Perplexed, he located his honorary guide (who, of course, was not aware of this advisory status) walking fast towards the hospital, caught up with her and asked her, ‘Where do you think you are going?’ She turned round and asked our hero, ‘Why, my uncle has had a heart attack this afternoon. I am visiting him, but who are you?’

History has not recorded the events that took place immediately thereafter, but suffice it to say that the records in the police station do not mention about an eave-teaser named Banerjee trailing unaccompanied girls before nightfall, accosting them and interrogating them.

Monday, June 12, 2006

Parenting Ver 2.0

Child psychologists never tire themselves telling us how important ‘parenting’ is in moulding the character and attitude of the offsprings. This is about parenting of a different kind.

Latif was my classmate in VIII Standard. Having failed in several stages of schooling, he himself had forgotten the exact number of years he spent at school! The most instructive comment came from his grandmother’s recent response to someone claiming to be Latif’s classmate, ‘That’s what half the village says!’

To say that as a child, he was mischievous would be the understatement of the decade. He would pluck coconuts from Ramunni’s land, unleash goats tethered by Beepathumma and pelt stones at stray dogs that came his way. While returning from school, Latif’s dhoti would sometimes double as a net to catch fish from the temple pond. Mango seasons saw complaints about him peak: his missiles aimed at the tempting fruits would land on tiled roofs, breaking them.

It was the last day of the half-yearly examinations. As soon as I finished, I turned in my paper and got out. I was in the loo when Latif too walked in. He lit a match and burst a cracker. Scared, I ran out, only to find myself in front of the drill-master, Charles. My protestations that I knew nothing of it were not heard. When Latif emerged, he too was caught.

Both of us were brought before the headmaster. Though not a culprit, I was treated as one. Being a first-time offender, I was lucky to be let of with a severe reprimand and three canings on either palm.

Latif was told that he would be suspended unless his father came in person when the school reopened after the Christmas holidays and assured the headmaster that such instances would not recur.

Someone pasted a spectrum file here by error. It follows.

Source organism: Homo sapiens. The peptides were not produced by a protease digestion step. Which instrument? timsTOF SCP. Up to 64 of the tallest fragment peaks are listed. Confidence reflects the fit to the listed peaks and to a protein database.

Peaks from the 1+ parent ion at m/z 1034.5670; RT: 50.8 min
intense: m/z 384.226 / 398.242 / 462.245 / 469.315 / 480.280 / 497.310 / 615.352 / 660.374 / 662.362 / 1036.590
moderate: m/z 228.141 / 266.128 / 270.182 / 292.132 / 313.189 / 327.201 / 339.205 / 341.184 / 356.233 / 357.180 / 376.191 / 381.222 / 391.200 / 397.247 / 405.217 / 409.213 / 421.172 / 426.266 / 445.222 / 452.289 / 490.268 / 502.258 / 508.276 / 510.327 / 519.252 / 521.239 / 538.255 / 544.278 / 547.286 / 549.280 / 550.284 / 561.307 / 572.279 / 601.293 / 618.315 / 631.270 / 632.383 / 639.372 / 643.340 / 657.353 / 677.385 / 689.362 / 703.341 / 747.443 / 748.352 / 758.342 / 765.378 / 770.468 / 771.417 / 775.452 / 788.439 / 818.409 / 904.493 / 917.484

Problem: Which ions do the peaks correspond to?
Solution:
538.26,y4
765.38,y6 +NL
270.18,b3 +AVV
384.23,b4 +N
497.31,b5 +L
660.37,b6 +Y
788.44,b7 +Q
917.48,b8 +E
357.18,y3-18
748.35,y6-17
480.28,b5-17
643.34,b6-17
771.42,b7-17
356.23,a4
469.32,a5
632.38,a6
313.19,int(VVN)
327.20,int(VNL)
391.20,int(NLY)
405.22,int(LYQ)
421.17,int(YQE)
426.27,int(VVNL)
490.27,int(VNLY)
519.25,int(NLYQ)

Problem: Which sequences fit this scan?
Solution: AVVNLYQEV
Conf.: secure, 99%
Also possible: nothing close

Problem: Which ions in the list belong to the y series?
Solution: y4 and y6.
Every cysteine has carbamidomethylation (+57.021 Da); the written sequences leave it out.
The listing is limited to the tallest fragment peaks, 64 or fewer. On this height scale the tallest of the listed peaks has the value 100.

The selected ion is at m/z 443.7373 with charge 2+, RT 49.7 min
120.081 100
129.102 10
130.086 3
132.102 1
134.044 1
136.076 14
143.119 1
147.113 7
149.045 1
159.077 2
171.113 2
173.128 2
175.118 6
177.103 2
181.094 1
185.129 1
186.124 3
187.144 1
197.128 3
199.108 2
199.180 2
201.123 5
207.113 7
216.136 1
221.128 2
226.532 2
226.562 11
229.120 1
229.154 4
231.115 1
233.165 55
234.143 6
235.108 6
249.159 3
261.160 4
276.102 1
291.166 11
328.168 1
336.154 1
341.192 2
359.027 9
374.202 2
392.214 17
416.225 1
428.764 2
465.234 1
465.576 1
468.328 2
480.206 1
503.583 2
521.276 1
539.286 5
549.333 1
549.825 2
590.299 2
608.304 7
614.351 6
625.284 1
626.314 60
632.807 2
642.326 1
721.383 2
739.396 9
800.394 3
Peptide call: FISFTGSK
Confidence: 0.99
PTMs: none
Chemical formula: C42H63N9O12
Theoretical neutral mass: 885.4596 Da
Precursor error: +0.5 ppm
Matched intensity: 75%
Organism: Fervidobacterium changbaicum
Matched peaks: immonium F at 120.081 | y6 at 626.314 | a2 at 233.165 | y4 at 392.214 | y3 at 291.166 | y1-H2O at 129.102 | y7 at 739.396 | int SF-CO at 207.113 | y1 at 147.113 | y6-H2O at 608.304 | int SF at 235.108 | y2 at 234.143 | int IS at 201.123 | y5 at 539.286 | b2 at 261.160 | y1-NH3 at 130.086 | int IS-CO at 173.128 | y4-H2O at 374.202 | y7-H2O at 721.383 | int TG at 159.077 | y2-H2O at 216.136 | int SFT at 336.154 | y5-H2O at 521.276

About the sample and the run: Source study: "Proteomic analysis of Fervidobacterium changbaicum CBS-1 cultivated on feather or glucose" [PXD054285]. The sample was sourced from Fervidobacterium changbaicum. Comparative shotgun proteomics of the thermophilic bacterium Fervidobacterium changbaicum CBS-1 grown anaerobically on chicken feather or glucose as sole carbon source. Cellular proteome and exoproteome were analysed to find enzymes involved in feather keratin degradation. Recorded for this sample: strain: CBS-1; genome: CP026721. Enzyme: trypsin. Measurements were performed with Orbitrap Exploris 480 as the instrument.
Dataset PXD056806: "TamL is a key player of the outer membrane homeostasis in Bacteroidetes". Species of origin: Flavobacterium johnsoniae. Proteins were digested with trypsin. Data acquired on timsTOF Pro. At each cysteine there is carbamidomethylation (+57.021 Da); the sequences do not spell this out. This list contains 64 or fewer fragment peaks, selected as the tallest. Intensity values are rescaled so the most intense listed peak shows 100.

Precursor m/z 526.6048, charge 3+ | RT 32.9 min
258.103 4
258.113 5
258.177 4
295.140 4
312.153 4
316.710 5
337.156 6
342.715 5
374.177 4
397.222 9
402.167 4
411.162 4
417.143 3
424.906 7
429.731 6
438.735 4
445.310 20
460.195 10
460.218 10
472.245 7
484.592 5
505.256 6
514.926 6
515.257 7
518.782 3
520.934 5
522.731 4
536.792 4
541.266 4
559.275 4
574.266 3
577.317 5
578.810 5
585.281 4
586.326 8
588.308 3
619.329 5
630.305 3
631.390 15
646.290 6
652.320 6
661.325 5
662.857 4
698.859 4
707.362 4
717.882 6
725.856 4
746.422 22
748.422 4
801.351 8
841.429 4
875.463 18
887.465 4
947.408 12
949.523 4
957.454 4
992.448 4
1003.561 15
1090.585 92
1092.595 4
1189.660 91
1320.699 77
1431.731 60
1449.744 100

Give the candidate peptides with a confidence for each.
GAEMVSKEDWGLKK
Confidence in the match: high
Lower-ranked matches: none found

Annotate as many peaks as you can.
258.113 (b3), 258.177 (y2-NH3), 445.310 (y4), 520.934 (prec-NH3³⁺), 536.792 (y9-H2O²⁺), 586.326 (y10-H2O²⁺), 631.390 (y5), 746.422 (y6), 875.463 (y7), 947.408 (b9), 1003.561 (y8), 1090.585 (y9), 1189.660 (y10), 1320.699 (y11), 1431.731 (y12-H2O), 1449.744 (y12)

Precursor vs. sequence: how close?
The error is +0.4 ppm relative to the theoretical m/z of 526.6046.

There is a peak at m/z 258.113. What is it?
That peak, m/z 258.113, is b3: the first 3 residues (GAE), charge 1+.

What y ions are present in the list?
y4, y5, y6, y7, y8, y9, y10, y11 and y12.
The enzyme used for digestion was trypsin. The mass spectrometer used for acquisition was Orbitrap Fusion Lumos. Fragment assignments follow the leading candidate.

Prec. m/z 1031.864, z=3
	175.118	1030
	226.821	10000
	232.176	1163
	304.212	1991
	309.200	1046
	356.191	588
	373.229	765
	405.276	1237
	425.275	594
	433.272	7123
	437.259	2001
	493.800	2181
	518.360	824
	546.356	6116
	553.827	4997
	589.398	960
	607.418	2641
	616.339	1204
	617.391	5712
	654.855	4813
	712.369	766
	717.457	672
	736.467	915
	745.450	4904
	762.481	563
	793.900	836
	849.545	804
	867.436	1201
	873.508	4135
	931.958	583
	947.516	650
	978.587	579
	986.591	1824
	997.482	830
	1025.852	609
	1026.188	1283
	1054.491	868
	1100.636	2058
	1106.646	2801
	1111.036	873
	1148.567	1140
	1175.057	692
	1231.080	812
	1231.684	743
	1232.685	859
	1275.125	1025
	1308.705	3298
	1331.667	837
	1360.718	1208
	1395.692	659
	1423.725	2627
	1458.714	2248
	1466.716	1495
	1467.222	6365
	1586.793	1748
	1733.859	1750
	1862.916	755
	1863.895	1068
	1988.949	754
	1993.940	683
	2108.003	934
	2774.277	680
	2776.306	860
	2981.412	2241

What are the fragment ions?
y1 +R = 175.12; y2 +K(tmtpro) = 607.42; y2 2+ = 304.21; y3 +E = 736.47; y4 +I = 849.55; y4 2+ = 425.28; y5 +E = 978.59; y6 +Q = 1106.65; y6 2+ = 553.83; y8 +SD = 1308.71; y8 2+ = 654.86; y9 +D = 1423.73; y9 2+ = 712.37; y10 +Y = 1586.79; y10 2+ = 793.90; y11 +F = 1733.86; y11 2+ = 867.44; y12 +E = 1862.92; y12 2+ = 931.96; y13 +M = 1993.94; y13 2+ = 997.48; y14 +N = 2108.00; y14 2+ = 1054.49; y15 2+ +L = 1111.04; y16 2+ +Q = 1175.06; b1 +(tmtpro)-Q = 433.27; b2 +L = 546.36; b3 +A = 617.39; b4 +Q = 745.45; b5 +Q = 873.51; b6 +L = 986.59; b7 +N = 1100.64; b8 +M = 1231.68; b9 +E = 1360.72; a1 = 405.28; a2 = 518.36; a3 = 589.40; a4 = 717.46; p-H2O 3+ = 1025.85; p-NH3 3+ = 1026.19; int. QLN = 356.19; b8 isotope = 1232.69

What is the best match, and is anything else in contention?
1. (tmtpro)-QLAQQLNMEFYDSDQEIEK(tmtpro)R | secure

What could he do? Obviously, Latif could not tell his father, a butcher with large round bloodshot eyes and muscular body, of the headmaster’s demand.

When the school reopened, Latif came, accompanied by a man in a lungi and banian. He had been coaxed by Latif to act as his father – just for the day – for a consideration, of course.

The ‘father’ and the son were ushered into the headmaster’s room. The headmaster reeled out the list of charges. He reminded the 'parent' of the accused that these were not the only complaints about his 'ward'. He talked of the time Latif put Kuttan’s cat in a milk powder can and used it as a football, poured water in the watchman’s lantern, and a dozen other similar pranks.

The ‘father’ was furious. He turned to Latif, grabbed his right ear and boxed it hard. ‘Scoundrel! Dare you do things of this kind again!’ he shrieked, taking his role a bit too seriously, and slapped him hard repeatedly. The headmaster had to intervene to prevent further corporal punishment.

While returning home that day, Latif told me he could have as well brought his real father along instead of hiring one. That would have saved him a rupee and the penalty would have been less severe. That was one instance where ‘pa-renting’ had certainly failed!

The Flag-Bearer

Kurup was bored stiff: life was uneventful and each day was like any other. It was therefore a welcome change when he was taken off his routine duties one day and assigned the role of the Protocol Officer for a VIP.